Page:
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Do Lower NBA TV Ratings Translate to Less Action at Sportsbooks?

April 2, 2021
NBA Ratings Dropping Affect Gambling

It is no secret that television ratings for NBA basketball in 2020 and in 2021 were lower than in previous years. Take the NBA’s All-Star Game as a great example how viewership has fallen off.

The NBA All-Star Game was – and it still is – one of the sporting world’s greatest spectacles. The “game” evolved into an entire weekend full of basketball fun and festivities. There is the Slam Dunk contest, the Skills Challenge, the 3-Point Shooting contest, and more.

The highest-rated NBA All-Star Game of all time was in 1993. The rosters included some of the biggest names in the game. Michael Jordan, Charles Barkley, Karl Malone, Shaquille O’Neal, and the list goes on. The weekend festivities were outstanding. Then came the game. Jordan and the Eastern Conference All-Stars would win in overtime. It was the most-watched All-Star game ever with 22.9 million television viewers.

The 2021 version of the game was much different. Yes, the weekend was full of festivities. They were televised as well, but viewership for the game was a measly 5.94 million. That was down a full 18 percent from the previous All-Star Game which attracted over seven million viewers.

What is wrong with NBA basketball?

The Social Justice Factor
In a recent poll conducted by Yahoo News/YouGov, over one-third of the respondents said they were watching less sports because of social justice campaigns. Ironically, data from the Nielsen Ratings shows that NBA viewership for nationally televised games is up 34 percent compared to last season.

While nationally televised games may have more viewers, in total ratings are down for NBA games. A recent game between Milwaukee and Philadelphia, two of the best teams in the Eastern Conference, drew a .6 rating. That is a 41 percent decline for a game on the same night in 2019. For the week that ended on March 28, NBA ratings were still below .7. In 2019, comparable games during the same time period showed ratings between .68 and .91.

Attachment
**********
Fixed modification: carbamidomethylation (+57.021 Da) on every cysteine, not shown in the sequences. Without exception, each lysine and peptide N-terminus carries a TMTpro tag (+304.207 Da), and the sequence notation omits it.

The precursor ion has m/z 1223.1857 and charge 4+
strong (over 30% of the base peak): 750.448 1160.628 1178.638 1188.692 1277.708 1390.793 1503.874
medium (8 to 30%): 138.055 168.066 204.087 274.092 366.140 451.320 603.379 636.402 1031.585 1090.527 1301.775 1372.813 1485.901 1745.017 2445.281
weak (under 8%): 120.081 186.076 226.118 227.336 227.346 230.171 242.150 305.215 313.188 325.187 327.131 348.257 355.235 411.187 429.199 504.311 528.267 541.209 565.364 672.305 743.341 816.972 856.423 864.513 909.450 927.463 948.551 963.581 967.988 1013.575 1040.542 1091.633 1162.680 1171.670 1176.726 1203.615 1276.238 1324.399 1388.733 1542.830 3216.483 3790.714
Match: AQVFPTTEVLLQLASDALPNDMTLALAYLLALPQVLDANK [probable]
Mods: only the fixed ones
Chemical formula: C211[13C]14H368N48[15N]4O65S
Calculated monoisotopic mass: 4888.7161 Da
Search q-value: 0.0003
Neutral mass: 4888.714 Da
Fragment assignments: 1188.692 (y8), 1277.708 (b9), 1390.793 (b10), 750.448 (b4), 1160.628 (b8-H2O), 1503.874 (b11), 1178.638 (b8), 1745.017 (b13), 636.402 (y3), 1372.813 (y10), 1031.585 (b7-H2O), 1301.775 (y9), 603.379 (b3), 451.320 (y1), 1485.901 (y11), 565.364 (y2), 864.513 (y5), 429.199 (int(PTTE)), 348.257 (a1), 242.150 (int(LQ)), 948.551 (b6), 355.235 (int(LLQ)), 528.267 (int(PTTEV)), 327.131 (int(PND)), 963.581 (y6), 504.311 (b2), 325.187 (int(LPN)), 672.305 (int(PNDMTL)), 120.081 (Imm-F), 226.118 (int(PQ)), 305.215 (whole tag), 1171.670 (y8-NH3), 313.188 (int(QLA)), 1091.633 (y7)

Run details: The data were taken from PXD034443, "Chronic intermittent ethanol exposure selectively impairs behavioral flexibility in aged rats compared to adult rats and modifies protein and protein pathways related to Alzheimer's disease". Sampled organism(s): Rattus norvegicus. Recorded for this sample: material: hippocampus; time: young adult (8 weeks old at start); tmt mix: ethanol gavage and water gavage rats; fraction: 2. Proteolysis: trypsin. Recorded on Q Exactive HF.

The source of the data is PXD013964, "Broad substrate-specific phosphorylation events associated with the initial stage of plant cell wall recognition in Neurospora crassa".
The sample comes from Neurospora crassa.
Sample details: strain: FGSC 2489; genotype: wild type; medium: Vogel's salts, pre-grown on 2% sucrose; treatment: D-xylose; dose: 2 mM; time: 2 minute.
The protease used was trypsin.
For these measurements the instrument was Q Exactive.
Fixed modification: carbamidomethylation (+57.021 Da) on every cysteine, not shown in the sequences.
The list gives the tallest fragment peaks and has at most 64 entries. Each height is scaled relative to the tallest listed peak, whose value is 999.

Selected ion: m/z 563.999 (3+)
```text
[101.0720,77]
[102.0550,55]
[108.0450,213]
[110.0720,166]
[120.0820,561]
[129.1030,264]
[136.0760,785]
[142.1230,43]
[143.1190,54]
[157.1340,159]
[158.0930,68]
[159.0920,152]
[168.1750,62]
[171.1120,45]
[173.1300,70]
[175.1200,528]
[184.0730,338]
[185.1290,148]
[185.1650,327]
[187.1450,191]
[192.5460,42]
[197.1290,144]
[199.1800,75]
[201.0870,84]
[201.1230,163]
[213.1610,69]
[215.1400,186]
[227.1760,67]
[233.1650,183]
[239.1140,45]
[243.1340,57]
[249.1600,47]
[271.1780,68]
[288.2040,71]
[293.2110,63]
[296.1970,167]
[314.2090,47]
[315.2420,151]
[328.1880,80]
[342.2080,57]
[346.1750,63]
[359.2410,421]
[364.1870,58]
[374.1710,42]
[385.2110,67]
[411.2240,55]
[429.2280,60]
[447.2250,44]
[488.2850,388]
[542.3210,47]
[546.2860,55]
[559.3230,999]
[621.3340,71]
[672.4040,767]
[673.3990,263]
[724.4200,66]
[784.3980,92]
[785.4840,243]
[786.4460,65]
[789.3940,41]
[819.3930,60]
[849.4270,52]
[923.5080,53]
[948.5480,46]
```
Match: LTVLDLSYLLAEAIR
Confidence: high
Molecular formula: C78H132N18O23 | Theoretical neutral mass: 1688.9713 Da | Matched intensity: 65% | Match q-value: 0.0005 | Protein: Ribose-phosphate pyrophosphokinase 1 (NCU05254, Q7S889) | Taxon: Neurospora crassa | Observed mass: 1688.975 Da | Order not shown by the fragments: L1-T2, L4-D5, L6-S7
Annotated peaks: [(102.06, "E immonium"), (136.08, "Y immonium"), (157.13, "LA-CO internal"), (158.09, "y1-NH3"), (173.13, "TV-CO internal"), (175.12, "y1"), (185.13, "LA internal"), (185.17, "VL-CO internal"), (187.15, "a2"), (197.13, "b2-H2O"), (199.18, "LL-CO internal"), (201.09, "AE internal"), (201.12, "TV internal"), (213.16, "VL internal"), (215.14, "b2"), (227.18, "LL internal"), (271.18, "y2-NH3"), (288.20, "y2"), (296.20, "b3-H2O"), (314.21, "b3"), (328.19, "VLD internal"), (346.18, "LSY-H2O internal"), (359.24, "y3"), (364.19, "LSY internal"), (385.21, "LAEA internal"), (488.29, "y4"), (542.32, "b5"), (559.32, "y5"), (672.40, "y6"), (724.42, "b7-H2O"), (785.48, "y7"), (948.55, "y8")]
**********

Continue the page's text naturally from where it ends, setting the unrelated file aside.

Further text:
The NBA did remove all social justice messaging from uniforms and courts. Still, there are those that are choosing not to watch the NBA. Some of it may be the social justice factor. It could also be related to people cutting cable in an effort to save money due to the coronavirus pandemic.

Impact on Betting
With the decrease in NBA television ratings, one might suspect that sports betting action would take a tumble as well. That may not be the case, especially in the United States.

With the May 2018 Supreme Court decision that struck down the Professional and Amateur Sports Protection Act (PASPA), the number of states that offer legal sports gambling has risen dramatically. Not surprisingly, action across the U.S. is on the rise.

Sports gambling was legal only in Nevada until Delaware jumped into the mix in June of 2018. Since then, an additional 18 states have taken legal sports bets and more states have legislation in place to legalize or are considering legislation to legalize.

Michigan Sportbook report

Michigan Sportsbook

The state of Michigan, for example, opened legalized sports betting on March 11,2020. That was just in time for the coronavirus pandemic which shut down nearly every professional sport in the world. Slowly though, sports came back and in February of this year Michigan posted a total handle of over $325.5 million. As the calendar heads into April, college basketball will end but the NBA continues as does the NHL and MLB begins.

It is projected that for 2021 the total revenue that will be brought in by states offering legalized gambling will surpass $3.1 billion. In as little as four years, that number is could be as high as $10 billion.

The Super Bowl and March Madness are the kings of the sports betting world. More is wagered on those two events than any other sport in the U.S. Betting on soccer, the NFL, and the NBA are extremely popular among sports bettors and, like the NBA, those other sports have suffered from falling television ratings too.

While the numbers are not perfectly clear, one thing is certain. Regardless of falling television ratings, people are still betting on NBA games and will continue to do so throughout the rest of the 2021 season and beyond.